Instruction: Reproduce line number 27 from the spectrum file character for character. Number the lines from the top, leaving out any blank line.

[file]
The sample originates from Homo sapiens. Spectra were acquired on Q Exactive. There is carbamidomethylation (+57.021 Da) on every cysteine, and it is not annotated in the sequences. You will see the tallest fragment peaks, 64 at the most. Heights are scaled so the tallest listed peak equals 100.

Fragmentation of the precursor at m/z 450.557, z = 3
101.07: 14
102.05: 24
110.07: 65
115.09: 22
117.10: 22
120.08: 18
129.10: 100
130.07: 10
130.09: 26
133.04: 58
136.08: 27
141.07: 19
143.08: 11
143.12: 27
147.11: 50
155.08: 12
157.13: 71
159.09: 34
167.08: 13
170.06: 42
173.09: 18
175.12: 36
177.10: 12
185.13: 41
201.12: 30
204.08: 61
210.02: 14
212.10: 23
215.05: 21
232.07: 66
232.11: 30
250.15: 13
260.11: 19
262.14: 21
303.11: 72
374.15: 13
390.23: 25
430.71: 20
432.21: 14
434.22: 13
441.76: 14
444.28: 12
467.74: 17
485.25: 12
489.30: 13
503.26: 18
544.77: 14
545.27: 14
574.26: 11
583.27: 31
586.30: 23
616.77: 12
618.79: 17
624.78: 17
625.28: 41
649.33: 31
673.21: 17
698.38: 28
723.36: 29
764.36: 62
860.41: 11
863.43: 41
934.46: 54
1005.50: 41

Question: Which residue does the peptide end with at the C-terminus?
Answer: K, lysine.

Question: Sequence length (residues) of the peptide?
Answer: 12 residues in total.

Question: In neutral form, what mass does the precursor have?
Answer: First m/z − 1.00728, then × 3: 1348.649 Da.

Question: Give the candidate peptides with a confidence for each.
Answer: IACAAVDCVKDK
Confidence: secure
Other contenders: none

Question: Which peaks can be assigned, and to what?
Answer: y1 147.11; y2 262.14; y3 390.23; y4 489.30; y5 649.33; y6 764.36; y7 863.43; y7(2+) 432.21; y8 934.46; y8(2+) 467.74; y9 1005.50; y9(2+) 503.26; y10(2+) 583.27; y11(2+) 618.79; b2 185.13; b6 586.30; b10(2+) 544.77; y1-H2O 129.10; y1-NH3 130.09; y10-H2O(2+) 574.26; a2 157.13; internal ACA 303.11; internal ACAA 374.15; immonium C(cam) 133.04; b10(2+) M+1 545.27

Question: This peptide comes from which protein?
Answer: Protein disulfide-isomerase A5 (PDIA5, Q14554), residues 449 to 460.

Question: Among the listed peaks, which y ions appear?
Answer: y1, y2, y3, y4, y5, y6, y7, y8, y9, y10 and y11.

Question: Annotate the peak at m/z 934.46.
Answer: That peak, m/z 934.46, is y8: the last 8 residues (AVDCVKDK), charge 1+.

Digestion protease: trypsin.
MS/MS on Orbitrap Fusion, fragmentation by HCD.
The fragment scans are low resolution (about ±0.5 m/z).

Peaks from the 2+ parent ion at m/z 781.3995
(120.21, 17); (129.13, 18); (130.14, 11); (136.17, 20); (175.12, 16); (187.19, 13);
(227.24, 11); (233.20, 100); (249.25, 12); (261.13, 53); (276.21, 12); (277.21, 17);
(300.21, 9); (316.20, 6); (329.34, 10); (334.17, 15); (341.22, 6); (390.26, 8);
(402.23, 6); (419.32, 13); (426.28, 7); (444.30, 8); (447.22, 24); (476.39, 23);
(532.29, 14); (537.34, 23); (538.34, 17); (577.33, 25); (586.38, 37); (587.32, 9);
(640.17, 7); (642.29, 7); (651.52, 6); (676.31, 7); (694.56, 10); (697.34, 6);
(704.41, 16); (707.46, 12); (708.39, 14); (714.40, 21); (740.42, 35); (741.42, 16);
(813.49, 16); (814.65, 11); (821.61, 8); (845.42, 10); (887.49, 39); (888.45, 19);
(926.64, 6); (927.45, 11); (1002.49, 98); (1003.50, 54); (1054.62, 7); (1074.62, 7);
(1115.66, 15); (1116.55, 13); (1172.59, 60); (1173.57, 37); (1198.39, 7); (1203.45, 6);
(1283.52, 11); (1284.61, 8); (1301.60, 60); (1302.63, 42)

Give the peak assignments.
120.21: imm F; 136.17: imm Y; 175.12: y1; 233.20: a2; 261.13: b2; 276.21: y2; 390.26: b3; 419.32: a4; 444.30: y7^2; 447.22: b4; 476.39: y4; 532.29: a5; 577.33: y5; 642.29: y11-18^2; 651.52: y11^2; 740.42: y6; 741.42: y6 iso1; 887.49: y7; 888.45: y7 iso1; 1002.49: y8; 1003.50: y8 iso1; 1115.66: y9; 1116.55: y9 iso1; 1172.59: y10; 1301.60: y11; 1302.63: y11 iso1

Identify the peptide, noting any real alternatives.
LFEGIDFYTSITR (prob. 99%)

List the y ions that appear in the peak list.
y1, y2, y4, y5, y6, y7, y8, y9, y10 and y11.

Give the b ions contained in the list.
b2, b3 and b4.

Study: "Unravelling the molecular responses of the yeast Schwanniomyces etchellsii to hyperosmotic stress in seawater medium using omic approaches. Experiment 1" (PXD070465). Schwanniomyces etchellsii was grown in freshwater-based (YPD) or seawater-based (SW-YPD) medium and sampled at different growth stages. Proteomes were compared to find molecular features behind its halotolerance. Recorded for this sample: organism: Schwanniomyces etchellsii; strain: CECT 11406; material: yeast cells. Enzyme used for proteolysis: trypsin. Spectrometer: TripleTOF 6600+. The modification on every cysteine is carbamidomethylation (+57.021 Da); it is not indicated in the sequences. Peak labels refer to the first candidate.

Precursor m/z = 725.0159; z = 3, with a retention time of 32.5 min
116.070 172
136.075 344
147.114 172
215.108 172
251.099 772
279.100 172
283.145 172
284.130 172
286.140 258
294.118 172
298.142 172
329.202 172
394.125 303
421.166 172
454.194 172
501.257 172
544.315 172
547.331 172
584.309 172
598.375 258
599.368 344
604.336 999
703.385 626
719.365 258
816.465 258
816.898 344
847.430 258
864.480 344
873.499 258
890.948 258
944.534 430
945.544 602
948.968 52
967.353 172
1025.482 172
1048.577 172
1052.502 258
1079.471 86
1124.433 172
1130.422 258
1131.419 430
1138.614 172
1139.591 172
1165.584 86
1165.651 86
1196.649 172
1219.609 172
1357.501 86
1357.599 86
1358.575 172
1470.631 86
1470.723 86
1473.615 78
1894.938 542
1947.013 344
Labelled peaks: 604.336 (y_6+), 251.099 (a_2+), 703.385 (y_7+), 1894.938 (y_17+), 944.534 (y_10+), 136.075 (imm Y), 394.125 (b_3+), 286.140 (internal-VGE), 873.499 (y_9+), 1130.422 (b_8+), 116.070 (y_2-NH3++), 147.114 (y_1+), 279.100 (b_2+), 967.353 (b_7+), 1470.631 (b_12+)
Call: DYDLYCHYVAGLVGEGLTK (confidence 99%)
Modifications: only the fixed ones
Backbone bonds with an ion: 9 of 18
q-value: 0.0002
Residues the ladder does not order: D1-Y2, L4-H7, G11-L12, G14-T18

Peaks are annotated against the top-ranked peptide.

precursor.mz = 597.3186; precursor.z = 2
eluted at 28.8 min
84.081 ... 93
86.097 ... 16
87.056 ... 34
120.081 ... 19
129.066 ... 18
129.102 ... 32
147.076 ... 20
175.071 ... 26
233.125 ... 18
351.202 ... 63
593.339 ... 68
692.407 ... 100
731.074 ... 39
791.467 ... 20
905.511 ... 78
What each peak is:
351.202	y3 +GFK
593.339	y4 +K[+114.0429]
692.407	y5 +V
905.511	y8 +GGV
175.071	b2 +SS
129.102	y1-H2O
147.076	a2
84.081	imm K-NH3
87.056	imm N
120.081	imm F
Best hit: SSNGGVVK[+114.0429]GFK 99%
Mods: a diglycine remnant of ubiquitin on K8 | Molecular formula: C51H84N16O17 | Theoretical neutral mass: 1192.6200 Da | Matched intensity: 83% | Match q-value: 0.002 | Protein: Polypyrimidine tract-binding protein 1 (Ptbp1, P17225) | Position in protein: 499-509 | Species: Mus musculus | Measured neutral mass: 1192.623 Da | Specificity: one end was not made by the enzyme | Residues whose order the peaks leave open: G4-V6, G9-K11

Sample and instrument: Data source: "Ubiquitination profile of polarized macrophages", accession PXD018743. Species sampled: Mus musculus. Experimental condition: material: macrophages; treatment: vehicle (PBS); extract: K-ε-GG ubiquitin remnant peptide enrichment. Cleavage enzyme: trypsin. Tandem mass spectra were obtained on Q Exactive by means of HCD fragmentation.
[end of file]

201.12: 30